Back in November, the Yankees hired Tanner Swanson as the team’s catching coordinator and quality control coach. Swanson was a rather successful Minor League catching coordinator for the Minnesota Twins in 2018. In many ways, this hire feels like a last-ditch effort to right some of Gary’ Sanchez’s struggles behind the plate.
The complaints in regards to Sanchez’s defense grew when his blocking, or lack thereof, reared its ugly head. In 2017 Gary allowed 16 passed balls in 104 games as a catcher, tied for the most passed balls alongside Yasmani Grandal. It was his rookie season, so we could look away.
But he followed up that performance by allowing the most passed balls (18) of any catcher in just 76 games behind the plate in 2018. Now people couldn’t bear to watch. So he fixed it. In 90 games behind the plate in 2019, Gary allowed just seven passed balls. Problem solved, right?
Not so fast. While Gary had a problem with passed balls in his first two seasons, his framing was still solid. In 2018, for example, he was 2 runs above average with 2.6 framing runs saved.
However, in 2019, when he bettered his blocking ability, he plummeted to -6.8 framing runs saved (8th worst in the league). Now what the Yankees hope Tanner Swanson can do is get him to be better at both simultaneously.
Swanson, undoubtedly, has had success helping catchers with framing in the past. For example, Twins catcher Mitch Garver struggled mightily with framing in 2018, posting -9.2 Framing Runs Saved.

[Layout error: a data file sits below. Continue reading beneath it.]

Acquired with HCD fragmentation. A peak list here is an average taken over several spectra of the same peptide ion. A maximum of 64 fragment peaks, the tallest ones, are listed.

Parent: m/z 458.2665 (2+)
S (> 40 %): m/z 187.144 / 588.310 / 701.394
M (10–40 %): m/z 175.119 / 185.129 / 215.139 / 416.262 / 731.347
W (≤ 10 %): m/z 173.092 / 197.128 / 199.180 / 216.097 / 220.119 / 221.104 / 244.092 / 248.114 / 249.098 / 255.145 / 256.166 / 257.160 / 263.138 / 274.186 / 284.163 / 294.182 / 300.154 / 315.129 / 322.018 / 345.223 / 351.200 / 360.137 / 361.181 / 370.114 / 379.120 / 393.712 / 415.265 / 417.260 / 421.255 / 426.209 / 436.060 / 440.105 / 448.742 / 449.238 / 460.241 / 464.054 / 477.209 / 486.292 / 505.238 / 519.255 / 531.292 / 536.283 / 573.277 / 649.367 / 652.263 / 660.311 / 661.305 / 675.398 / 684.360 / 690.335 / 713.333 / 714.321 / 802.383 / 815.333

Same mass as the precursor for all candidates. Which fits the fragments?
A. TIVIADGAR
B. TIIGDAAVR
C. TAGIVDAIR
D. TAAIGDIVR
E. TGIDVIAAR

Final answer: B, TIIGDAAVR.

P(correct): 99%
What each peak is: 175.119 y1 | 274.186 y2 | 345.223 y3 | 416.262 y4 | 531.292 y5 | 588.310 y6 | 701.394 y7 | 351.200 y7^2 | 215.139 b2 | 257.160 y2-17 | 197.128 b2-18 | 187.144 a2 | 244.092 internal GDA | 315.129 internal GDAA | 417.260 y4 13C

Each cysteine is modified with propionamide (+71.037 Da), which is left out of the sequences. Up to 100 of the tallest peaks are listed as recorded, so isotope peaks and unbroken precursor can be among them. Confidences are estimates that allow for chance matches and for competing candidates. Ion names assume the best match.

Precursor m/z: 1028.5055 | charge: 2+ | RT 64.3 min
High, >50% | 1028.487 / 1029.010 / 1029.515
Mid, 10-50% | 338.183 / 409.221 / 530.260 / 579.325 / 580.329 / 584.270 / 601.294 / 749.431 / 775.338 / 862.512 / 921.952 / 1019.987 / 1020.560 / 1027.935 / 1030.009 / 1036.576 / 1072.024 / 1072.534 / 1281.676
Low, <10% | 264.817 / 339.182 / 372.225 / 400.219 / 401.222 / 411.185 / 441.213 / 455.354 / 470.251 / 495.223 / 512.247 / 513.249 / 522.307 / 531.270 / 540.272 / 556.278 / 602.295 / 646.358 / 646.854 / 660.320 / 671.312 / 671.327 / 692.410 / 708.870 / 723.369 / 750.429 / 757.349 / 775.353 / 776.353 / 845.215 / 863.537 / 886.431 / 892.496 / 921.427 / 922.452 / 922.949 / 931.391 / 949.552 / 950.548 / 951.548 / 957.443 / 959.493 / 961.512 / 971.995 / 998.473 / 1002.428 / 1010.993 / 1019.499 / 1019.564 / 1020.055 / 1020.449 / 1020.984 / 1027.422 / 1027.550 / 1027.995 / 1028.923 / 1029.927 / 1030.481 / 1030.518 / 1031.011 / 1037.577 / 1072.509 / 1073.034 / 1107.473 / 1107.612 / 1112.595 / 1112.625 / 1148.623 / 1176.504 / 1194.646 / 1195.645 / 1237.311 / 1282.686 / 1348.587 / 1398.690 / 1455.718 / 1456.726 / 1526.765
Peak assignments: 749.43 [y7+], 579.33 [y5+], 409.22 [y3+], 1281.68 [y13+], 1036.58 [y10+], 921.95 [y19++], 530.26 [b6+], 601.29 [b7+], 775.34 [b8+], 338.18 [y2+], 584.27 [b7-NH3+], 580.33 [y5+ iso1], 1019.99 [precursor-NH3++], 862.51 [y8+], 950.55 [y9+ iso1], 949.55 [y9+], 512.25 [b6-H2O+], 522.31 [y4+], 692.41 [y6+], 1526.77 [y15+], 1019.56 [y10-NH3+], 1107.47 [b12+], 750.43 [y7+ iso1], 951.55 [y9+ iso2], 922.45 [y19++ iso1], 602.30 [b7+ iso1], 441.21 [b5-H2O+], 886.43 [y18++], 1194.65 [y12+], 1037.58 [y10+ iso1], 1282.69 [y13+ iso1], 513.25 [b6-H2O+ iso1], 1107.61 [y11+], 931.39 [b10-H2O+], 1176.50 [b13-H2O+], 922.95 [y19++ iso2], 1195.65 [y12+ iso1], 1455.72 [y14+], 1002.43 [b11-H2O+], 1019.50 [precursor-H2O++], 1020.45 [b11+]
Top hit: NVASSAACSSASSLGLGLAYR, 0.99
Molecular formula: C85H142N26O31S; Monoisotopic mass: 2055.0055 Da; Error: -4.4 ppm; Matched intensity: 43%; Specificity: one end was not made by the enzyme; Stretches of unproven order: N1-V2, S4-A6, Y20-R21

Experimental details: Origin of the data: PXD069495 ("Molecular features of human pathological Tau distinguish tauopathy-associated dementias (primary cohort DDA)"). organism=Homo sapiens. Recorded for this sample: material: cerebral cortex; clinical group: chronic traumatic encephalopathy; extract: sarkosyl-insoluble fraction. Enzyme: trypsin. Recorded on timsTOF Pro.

That was bad enough to be in the bottom five for catchers that season. The next year, with Tanner Swanson as his catching coach, Garver improved to .2 Framing Runs Saved. That is, by all accounts, not just by accident.
If you want more proof as to that not being a fluke, take it from Mitch Garver himself, who said: ” “It’s the only reason I’m still catching, really” (FiveThirtyEight). Garver was a league-average hitter, to begin with, but the improvement he made defensively made him one of the seven most overall improved MLB players in 2019.
Swanson did not play catcher in college, and he did not coach professionally before joining the Twins in 2017. Before the Twins, he coached for six years, primarily working with catchers at the University of Washington and Santa Clara University.
Travis Sawchik’s FiveThirtyEight article also notes that Swanson, because he never played catcher, was able to coach burden free of any inherent biases that a career catcher may have. For instance, to aid in pitch framing, Swanson employs weighted balls in drills so that, when regular balls were used in a game, a catcher’s hands would be stronger and more ready to receive and deceive. Weighted balls have traditionally been viewed as a pitching coach’s tool.
But one of the most significant changes that Swanson had Garver make was going lower in his catching stance, basically employing a one-knee type catching technique even with runners on base. This made it easier for him to track and frame balls that come through to the bottom of the strike zone. For the most part, this has been historically viewed as an undesirable catching technique, especially with runners on base. Swanson changed that (FiveThirtyEight).